Simulation schooling: Area nursing students put their skills to the test on mannequins to prepare for real patients
Maria Sabrina Mezyk remembers coming to Mount Aloysius College as a high school student and feeling awe at the school’s simulation labs.
A few years later, after originally going to school for something else, the State College resident is putting her skills to the test as a second-level nursing student.
Through staged medical scenarios, mannequins controlled through computer software programs are utilized in order for students to practice their nursing skills.
The mannequins “can teach us so much,” Mezyk said. “You can hear the heart sounds, the breath sounds, you can see the pulses just going … and it’s really, really neat.”
The high-fidelity computerized mannequins work off programmed case studies and react to the choices a student makes, giving them “the opportunity to practice in a safe environment before going out to the clinical area,” said Regina Barr, the college’s associate degree nursing chairperson.
The labs are realistic, and they often concentrate on students learning about safety in the workplace, Barr said.
Team work and collaboration, “being able to communicate and work as a team in the hospital setting,” is also an important concept for students to learn and is built into every scenario, too, she said.
“The students have roles that they have to perform and they’re assigned their roles, and they have to interact just like they were interacting with a real patient and family,” she said.
In a recent simulation inside one of the labs at Mount Aloysius, students cared for a teenage diabetic mannequin.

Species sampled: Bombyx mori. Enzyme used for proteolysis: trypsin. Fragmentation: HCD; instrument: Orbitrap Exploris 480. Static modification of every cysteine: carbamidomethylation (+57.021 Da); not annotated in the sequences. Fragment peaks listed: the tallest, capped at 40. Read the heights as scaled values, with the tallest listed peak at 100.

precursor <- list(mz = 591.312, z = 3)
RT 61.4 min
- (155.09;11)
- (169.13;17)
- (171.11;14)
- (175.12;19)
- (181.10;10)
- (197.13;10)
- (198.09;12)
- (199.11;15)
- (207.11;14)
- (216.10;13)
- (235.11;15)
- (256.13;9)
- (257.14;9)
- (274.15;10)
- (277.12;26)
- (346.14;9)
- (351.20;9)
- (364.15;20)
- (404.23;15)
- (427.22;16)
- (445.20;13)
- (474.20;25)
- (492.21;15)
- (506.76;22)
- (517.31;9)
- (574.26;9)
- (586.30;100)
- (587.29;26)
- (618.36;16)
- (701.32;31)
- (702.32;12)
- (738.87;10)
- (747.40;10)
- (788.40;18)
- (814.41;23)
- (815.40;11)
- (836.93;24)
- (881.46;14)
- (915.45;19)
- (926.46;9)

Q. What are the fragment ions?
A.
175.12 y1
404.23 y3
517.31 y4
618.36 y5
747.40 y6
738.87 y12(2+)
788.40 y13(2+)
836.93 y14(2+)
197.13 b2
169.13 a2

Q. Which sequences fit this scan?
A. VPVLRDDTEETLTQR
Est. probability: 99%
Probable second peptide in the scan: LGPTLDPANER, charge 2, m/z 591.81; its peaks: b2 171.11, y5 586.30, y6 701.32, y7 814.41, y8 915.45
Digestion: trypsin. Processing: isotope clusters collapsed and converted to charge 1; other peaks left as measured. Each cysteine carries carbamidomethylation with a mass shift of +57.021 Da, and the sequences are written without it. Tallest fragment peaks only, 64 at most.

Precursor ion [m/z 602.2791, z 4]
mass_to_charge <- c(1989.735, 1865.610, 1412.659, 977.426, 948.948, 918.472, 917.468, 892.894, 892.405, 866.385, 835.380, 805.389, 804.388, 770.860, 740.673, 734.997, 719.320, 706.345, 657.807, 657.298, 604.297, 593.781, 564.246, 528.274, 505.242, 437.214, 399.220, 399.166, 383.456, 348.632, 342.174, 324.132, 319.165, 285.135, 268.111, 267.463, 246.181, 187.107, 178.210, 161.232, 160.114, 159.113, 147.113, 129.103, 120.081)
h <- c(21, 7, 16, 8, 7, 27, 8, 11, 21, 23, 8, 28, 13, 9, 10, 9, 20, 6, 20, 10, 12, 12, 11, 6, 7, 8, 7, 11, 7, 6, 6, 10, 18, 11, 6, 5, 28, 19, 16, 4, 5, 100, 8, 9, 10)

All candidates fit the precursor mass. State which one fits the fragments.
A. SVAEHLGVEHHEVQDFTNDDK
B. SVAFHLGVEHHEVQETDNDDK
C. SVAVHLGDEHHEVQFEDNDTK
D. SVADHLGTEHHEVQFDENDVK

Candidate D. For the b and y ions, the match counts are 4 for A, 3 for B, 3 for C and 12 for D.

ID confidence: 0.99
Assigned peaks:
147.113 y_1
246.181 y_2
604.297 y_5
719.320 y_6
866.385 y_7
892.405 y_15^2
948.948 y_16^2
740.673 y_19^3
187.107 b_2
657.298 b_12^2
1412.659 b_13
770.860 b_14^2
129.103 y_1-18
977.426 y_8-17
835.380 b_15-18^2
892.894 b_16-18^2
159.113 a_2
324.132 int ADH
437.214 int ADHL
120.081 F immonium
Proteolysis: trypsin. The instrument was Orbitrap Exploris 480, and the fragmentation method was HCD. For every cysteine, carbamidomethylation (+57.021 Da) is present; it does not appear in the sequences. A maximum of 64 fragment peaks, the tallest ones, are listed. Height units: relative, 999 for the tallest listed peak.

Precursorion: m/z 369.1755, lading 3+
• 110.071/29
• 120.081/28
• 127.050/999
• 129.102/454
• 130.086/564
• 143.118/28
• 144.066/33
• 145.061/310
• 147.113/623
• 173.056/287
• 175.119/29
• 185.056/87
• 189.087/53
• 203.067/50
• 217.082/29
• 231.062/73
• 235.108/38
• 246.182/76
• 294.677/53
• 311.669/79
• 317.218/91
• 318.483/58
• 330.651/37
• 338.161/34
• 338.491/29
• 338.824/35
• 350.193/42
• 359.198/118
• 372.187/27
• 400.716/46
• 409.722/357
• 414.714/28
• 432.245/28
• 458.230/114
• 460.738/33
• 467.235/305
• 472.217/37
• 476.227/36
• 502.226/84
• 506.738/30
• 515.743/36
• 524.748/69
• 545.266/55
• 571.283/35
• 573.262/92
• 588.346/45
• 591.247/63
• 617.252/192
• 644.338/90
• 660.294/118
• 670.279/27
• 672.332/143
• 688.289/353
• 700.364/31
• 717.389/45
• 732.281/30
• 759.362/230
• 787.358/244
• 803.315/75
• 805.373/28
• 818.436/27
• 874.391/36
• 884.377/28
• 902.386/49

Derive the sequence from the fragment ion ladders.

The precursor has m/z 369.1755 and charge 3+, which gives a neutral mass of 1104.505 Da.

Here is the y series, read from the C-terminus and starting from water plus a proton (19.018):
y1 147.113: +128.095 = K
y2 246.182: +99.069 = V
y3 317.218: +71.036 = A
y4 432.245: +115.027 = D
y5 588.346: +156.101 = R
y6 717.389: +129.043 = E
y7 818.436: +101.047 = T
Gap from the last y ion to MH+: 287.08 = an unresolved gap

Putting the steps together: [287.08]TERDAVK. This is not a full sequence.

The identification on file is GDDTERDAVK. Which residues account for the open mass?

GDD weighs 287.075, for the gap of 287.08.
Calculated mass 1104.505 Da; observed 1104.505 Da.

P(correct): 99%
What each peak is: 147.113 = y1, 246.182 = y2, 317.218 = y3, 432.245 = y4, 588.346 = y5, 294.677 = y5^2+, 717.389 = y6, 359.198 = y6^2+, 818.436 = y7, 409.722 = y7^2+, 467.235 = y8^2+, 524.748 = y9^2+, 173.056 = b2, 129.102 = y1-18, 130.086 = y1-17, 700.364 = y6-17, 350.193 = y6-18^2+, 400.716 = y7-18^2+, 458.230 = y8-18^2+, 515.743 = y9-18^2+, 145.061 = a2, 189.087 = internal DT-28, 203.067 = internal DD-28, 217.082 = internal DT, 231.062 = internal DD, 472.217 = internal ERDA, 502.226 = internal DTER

Theresa Brady, an assistant professor and lab simulation coordinator, brought in her teenage child’s clothing to dress the mannequin, and gave her a cell phone. Candy, a book written for teens and beauty products were laid out on the hospital tray table. The teen’s hand was hidden under the bed covers, concealing the fact that she was eating Doritos.
“It’s patient safety and communication [that are] the top priorities, and also performing the skills in a competent manner,” said Brady, who portrayed the teen’s voice over a microphone, guiding the students.
Students act out roles they are assigned, while Wes King, nursing IT support specialist and simulation technology specialist, manned the computers controlling the mannequins.
The labs have low and high-fidelity mannequins, including pediatric mannequins, and they recently got an obstetrician mannequin named Noelle, a maternal and neonatal simulator, who gives birth.
“They can count the contractions. They can run a rhythm strip. They watch the baby come down through the birth canal.” “There’s a bloody show. The whole bit,” Patrick Kenny said.
Kenny is the Pennsylvania State Nurses Association secretary and an assistant professor of Nursing and Health at DeSales University, Center Valley, Pa.
MAC’s highest fidelity mannequin is iStan, which can even perspire and bleed, Barr said.
Today, most nursing schools in Pennsylvania have simulation labs, Kenny said. Some are more elaborate than others.
Today, two manufacturers – Laerdal and Meti-Man – create high-fidelity mannequins, which cost about $50,000 to $60,000 each, Kenny said.
“They’re growing in sophistication,” he said of labs. “The days going to come when every school will have a very large simulation lab.”
St. Francis University and Penn State Altoona also have simulation labs.
Brenda L. Guzic, assistant director for telehealth/adjunct faculty at St. Francis University, said in an email that the school created the Clinical Education Learning Lab.
“Through St. Francis’ investment in medical simulation and integration of this mode of training into the curriculum, student competence has improved and students are better prepared for clinical practice,” she wrote.
The labs are “a great way to teach,” Kenny said. “Plus, I said, it’s a safe learning environment, so if they don’t catch on to something or they give the medication wrong, it’s not like on a live person, so you can say, ‘OK, we need to do it this way.'”
The reaction among MAC students, who Barr said apply what they learn in the classroom in the labs, is good.
“Oh, the students love it,” she said. “They feel that this prepares them to better handle the real situation in the clinical sites.”
Mezyk said she feels they are blessed to have the labs.
“It makes you a lot [more] well rounded,” she said.
Mirror Staff Writer Amanda Gabeletto is at 949-7030.